There are some significant benefits in projecting the customer experience, not just the service or products.
- It projects the buyer mind beyond the purchase:sales transaction, and de-focuses the transaction
- It goes beyond the vendor:buyer relationship and reduces the confrontational, adversarial situation
- It becomes more like ‘joining a community’ rather than ‘purchasing a product’
- It builds loyalty and a sense of partnership, which may pave the way for innovation
- It creates an environment for up-sell opportunities
- It is a great platform for advocacy and referrals
However, it does depend on the customer service department signing up to the approach, and feeding back into marketing and sales.
Tips to develop an emotional marketing message
Consumer Marketing has, in many ways, always played to emotions, to hopes and fears, dreams and anxieties.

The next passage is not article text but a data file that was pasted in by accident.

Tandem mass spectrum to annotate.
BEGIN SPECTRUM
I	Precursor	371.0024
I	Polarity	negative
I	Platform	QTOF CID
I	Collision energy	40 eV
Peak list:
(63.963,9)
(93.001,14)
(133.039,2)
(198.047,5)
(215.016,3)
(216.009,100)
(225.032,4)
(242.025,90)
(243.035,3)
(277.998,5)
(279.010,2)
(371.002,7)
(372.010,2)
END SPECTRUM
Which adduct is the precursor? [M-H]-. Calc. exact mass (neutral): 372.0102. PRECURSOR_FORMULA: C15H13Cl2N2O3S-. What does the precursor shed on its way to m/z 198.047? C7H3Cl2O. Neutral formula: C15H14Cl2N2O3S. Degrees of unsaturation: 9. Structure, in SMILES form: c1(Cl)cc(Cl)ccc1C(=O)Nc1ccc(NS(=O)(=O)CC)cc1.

Business to business, industrial and technology marketing does tend towards the rational, logical area though.
Finding the emotional drivers of the prospect are powerful levers throughout the marketing, selling and delivery process. It is in this area that expectations are uncovered, managed, and satisfied, through the problem solving nature of the solution team.
Companies like IBM (where I worked many years ago) and other technology companies have been very successful through emotional engagement.
A powerful emotional marketing technique is to use stories.
Stories – a powerful vehicle for emotional marketing
Many years ago, when I was a junior sales rep at IBM, part of the sales training involved the use of stories.
The trainer, a very experienced sales consultant, had a simple formula for the key elements of the story.
- How the person felt before – their fears and concerns, not just the rational business challenges. This provides a platform to find out the prospects fears, to give them permission to open up and reveal their emotions, which may later arise as objections, but can be tackled early on.
- What the customer found – describes the key elements of the impact of the solution on their business. Because this is portrayed as a third party experience it is more credible. It is a great way to reduce the perceived risk and uncertainty for the prospect, and positions the salesperson as the helpful messenger.